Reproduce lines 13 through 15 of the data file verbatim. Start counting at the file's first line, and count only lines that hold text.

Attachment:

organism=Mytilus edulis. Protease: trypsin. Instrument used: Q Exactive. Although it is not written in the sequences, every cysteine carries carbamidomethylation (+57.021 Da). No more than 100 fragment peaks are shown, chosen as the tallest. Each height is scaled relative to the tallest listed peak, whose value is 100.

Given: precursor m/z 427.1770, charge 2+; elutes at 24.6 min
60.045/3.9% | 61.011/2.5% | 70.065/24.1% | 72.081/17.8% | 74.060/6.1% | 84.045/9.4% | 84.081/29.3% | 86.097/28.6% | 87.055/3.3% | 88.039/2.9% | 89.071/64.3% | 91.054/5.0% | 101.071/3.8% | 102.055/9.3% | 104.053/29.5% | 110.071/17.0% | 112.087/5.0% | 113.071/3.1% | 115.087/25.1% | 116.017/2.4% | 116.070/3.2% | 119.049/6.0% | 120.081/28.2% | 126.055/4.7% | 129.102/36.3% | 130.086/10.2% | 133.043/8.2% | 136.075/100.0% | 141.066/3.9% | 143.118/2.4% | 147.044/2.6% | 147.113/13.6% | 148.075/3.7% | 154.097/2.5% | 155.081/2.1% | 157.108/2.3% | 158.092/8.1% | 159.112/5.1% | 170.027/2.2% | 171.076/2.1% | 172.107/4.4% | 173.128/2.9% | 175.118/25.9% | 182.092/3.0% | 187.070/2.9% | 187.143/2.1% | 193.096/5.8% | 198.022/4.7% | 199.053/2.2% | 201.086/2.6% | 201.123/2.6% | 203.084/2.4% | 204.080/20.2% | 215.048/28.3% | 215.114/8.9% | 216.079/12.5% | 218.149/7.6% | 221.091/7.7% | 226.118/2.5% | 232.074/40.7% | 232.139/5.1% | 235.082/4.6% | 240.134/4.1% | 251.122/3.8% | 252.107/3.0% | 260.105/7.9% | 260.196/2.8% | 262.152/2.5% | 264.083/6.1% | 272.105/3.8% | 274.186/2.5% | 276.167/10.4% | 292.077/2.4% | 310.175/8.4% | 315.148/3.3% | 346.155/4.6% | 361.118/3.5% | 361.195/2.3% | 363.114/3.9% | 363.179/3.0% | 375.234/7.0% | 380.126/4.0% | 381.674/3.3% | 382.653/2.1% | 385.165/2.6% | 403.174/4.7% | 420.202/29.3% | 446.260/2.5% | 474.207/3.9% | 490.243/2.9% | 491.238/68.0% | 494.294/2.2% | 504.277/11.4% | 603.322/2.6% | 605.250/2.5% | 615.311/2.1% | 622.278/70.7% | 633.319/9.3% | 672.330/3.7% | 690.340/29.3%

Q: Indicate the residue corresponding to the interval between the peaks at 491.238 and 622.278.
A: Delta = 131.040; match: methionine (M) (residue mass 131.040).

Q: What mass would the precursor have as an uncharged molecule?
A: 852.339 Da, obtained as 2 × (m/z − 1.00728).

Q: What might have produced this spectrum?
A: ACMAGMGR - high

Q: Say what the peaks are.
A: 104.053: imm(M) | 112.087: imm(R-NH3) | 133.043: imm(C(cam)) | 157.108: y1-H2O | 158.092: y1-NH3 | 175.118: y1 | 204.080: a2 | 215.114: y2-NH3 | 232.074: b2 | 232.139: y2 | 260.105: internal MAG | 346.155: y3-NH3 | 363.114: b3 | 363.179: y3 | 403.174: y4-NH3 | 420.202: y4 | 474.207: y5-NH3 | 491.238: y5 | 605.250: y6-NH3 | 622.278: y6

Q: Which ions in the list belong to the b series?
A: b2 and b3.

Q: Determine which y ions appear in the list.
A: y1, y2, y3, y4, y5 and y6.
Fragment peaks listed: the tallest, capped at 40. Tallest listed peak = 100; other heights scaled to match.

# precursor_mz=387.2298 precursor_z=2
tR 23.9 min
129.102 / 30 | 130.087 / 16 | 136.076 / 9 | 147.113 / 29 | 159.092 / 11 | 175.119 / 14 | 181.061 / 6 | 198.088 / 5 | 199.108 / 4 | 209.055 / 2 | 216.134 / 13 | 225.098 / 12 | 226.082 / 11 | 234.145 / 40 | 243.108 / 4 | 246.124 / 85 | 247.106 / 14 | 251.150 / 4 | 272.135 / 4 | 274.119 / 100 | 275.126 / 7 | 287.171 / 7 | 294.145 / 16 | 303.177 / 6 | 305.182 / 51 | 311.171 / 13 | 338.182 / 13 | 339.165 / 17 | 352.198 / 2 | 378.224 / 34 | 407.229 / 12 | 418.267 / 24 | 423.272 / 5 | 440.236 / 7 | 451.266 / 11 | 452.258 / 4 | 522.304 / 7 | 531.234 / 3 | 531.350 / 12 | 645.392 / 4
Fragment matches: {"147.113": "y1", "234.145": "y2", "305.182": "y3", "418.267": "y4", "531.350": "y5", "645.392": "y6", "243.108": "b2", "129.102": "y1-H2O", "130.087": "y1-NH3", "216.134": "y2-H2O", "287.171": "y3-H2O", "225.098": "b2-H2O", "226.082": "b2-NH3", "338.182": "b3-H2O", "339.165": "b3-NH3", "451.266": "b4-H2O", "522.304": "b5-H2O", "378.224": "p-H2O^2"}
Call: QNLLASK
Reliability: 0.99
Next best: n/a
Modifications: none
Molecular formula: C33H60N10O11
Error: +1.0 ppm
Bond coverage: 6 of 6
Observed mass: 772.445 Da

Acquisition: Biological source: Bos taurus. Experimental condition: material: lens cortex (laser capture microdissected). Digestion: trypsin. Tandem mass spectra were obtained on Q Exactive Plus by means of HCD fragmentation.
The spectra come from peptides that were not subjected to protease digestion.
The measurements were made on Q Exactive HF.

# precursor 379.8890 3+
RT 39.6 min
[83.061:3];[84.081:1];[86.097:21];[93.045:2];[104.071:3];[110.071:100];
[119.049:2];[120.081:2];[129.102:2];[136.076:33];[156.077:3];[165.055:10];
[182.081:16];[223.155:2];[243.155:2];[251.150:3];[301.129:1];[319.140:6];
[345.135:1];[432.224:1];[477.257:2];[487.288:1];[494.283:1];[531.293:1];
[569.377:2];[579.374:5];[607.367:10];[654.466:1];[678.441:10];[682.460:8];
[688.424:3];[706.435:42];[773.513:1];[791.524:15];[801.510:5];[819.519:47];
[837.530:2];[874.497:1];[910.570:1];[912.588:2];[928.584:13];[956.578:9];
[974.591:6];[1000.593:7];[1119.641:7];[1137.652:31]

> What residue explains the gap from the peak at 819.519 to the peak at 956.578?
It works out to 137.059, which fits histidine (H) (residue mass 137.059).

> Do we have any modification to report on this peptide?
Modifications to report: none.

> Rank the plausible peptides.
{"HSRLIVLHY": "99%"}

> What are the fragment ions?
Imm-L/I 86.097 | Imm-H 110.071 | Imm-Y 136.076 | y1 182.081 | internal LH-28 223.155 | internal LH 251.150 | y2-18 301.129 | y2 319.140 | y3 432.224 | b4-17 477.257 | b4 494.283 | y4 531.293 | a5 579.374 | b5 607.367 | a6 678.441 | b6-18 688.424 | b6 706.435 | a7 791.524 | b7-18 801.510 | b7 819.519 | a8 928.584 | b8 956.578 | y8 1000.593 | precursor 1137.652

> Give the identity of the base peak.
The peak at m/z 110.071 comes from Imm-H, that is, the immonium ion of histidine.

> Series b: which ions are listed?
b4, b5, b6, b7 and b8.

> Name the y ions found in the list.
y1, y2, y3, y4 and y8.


A: b2 and b3.

Q: Determine which y ions appear in the list.
A: y1, y2, y3, y4, y5 and y6.